since 2006, which is partly attributable to piracy problems which have deterred
foreign fishing vessels from operating in the area following a number of widely
reported ransom hostage taking incidents by well-armed pirates.
Fisheries in the South West and Western
Indian Ocean regions already generate substantial earnings for
coast and island nations through foreign fishing agreements, licensing revenue
and some local value added processing WIO which were worth about US$250 million
several years ago.
Recent studies suggest SWIOFC
countries have considerable potential to increase their earnings from these
fisheries. As a result the World Bank project is designed to improve national
and regional fisheries reporting and management to increase the value of
coastal and offshore tuna fisheries through efforts including improved
enforcement and foreign vessel licensing agreements.
Coastal artisanal fishing
communities will be among the main beneficiaries of the project, in particular
those in Comoros, Mozambique
and Tanzania. These include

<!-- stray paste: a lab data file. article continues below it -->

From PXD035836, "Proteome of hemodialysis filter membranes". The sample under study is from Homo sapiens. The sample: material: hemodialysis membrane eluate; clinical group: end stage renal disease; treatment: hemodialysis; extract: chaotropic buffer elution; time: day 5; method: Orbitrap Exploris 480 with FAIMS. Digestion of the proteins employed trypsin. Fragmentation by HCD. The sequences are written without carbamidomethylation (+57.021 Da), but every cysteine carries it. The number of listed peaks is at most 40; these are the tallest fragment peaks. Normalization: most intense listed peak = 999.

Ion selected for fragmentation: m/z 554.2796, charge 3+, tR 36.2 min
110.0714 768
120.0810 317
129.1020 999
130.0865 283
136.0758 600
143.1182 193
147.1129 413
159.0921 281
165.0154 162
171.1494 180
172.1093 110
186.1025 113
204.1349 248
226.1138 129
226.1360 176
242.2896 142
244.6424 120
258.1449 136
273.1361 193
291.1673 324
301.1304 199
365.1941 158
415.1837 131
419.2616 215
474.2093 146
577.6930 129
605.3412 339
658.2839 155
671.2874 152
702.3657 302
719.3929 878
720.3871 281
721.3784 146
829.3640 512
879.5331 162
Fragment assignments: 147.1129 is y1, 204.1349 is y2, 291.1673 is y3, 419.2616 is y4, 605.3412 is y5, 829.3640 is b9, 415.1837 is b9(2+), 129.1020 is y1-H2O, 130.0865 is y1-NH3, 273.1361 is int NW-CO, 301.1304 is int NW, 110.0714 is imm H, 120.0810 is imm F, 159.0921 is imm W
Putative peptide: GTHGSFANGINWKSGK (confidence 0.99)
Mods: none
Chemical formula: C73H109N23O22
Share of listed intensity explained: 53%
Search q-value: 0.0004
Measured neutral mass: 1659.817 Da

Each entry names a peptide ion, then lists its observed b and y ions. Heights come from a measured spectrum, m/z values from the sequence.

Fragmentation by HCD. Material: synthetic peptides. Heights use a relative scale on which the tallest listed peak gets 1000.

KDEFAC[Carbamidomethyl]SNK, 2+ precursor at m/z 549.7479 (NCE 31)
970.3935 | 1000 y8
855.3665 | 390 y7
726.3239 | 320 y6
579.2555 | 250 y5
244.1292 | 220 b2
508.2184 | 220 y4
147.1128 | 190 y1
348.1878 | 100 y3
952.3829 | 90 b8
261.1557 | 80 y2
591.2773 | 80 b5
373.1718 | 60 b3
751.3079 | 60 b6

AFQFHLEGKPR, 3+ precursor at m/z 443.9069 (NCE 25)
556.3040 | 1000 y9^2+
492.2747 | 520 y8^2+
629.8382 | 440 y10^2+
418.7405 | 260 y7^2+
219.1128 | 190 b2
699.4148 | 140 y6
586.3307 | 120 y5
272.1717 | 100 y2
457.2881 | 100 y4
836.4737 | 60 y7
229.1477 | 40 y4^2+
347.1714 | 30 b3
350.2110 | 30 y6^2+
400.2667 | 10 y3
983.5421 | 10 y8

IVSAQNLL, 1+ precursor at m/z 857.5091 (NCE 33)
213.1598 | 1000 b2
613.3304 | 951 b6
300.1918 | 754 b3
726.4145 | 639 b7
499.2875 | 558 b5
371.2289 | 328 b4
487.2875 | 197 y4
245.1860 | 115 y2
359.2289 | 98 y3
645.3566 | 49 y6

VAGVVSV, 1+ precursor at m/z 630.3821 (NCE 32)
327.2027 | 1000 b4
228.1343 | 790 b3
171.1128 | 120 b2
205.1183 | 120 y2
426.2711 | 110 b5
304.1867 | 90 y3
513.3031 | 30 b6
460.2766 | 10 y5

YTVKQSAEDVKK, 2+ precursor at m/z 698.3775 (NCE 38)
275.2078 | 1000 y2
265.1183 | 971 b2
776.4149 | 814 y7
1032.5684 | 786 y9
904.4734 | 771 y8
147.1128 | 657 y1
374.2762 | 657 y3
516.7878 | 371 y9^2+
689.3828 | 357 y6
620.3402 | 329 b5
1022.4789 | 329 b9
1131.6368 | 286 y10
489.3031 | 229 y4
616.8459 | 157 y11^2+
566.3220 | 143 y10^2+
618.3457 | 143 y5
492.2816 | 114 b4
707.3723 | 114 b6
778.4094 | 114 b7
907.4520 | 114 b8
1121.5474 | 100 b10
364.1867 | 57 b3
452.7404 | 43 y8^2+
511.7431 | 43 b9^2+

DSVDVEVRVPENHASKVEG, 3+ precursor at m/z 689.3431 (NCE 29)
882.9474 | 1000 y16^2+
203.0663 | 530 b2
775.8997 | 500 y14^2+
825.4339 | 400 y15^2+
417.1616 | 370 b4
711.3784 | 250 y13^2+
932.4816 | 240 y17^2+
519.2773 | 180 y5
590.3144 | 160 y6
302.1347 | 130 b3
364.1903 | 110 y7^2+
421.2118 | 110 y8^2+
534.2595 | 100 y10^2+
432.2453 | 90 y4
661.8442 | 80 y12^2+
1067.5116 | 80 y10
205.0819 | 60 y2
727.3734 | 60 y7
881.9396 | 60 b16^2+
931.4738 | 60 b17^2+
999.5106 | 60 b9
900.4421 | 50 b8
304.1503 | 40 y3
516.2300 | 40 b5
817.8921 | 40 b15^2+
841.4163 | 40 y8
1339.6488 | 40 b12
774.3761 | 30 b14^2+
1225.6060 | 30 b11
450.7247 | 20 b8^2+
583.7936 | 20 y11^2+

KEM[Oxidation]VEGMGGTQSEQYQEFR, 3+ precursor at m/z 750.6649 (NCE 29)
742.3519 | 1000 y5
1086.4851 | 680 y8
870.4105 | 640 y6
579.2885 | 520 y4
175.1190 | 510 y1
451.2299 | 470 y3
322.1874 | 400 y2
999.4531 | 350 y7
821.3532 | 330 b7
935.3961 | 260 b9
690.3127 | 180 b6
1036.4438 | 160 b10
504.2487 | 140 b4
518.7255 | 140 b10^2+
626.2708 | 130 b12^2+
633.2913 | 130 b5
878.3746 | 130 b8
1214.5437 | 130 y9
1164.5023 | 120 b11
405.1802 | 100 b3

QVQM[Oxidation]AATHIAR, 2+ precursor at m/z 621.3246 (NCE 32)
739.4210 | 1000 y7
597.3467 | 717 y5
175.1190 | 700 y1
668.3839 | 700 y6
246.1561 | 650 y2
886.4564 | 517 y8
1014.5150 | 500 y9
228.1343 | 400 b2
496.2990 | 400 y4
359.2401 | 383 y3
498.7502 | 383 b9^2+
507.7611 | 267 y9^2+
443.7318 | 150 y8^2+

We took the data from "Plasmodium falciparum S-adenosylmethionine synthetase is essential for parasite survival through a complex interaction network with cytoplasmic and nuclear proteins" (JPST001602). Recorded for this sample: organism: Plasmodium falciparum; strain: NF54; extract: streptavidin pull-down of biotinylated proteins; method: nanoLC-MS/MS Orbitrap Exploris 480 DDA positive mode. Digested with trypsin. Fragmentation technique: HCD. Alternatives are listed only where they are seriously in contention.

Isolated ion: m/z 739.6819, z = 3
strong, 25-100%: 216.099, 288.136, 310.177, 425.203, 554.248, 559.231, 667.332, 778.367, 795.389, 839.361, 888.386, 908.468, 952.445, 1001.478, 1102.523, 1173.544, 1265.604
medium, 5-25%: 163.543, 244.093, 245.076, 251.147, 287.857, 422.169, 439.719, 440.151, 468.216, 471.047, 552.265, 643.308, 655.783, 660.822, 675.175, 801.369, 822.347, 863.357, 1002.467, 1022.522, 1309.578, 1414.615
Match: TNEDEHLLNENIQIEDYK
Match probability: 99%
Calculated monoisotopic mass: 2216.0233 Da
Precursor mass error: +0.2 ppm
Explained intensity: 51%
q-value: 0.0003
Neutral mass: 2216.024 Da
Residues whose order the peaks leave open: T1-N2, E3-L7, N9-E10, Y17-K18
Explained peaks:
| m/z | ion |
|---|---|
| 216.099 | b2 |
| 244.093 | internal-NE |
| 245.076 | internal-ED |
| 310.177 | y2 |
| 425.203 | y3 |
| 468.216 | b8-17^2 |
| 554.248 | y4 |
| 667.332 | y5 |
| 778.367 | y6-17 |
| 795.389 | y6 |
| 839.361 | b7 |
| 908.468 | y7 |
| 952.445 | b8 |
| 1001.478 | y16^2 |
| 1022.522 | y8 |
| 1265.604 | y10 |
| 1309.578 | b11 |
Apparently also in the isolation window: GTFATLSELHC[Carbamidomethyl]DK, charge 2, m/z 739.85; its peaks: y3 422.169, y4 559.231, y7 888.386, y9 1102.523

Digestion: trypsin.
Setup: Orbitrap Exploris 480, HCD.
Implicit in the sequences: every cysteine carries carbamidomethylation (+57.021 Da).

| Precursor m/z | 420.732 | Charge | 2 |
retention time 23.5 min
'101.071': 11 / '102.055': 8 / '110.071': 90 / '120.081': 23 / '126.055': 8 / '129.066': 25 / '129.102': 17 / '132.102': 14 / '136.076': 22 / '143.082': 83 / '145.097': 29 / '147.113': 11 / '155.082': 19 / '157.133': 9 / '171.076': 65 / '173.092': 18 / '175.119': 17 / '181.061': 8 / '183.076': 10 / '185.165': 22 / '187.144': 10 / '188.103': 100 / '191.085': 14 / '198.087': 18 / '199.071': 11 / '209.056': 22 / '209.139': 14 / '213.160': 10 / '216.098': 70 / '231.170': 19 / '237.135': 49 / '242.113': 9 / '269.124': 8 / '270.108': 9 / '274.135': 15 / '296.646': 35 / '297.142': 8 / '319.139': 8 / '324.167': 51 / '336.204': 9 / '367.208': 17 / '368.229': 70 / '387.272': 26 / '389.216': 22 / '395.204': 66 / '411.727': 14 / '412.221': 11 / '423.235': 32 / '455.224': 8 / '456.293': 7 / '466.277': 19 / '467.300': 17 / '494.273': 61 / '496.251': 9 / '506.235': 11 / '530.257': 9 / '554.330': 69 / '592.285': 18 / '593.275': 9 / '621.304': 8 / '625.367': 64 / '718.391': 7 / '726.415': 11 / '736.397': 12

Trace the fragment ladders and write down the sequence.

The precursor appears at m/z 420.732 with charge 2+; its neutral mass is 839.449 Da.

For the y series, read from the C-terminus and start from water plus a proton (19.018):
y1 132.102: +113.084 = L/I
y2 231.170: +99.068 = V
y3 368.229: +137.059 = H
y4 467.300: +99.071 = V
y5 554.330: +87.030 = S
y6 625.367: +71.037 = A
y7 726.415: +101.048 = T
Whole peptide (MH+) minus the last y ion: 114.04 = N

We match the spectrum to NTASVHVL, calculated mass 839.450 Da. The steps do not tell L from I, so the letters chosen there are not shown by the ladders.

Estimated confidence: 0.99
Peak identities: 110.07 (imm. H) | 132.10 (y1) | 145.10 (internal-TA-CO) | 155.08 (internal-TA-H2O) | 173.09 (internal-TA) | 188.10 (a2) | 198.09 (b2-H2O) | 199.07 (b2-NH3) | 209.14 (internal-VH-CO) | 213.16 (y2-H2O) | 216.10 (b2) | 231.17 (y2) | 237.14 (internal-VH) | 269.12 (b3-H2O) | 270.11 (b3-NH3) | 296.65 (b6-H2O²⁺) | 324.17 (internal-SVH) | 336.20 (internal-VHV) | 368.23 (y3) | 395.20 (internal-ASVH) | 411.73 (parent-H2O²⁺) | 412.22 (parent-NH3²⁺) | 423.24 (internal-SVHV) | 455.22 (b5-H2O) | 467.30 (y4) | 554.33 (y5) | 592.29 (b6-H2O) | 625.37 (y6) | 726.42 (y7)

subsistence fisheries, households where fishing is an important source of
income, small-scale commercial fishermen, and fish and seaweed farmers.
The project also will target
fisheries producer and professional organisations, associations and community
level co-management institutions, proving developmental support so they can
increase their impact.
Regional, national and local
fisheries sector institutions will be assisted to improve their policy making
and public-private initiative coordination capability.
Private fisheries enterprises,
including those engaged in large-scale fishing and aquaculture, foreign-owned
fishing fleets, and overseas investors in fish farming and tuna processing also
are expected to benefit through SWIO countries’ improved management and
development of sustainable fisheries in coming years throughout the region.
Apart from the grant awarded to
the IOC, Mozambique has
been awarded project funding worth $37 million to develop sustainable fisheries
targeting various priority areas. Tanzania
will receive loans and grants amounting to $36 million to develop its fisheries
sector, while Comoros has
been allocated grants totalling $13 million to boost sustainable fisheries
Over the next six years all three
countries will work on various initiatives to improve the management and
performance of key fisheries. This will include targeting fisheries policies
and strategies, fisheries sector regulations and improving the work of fishery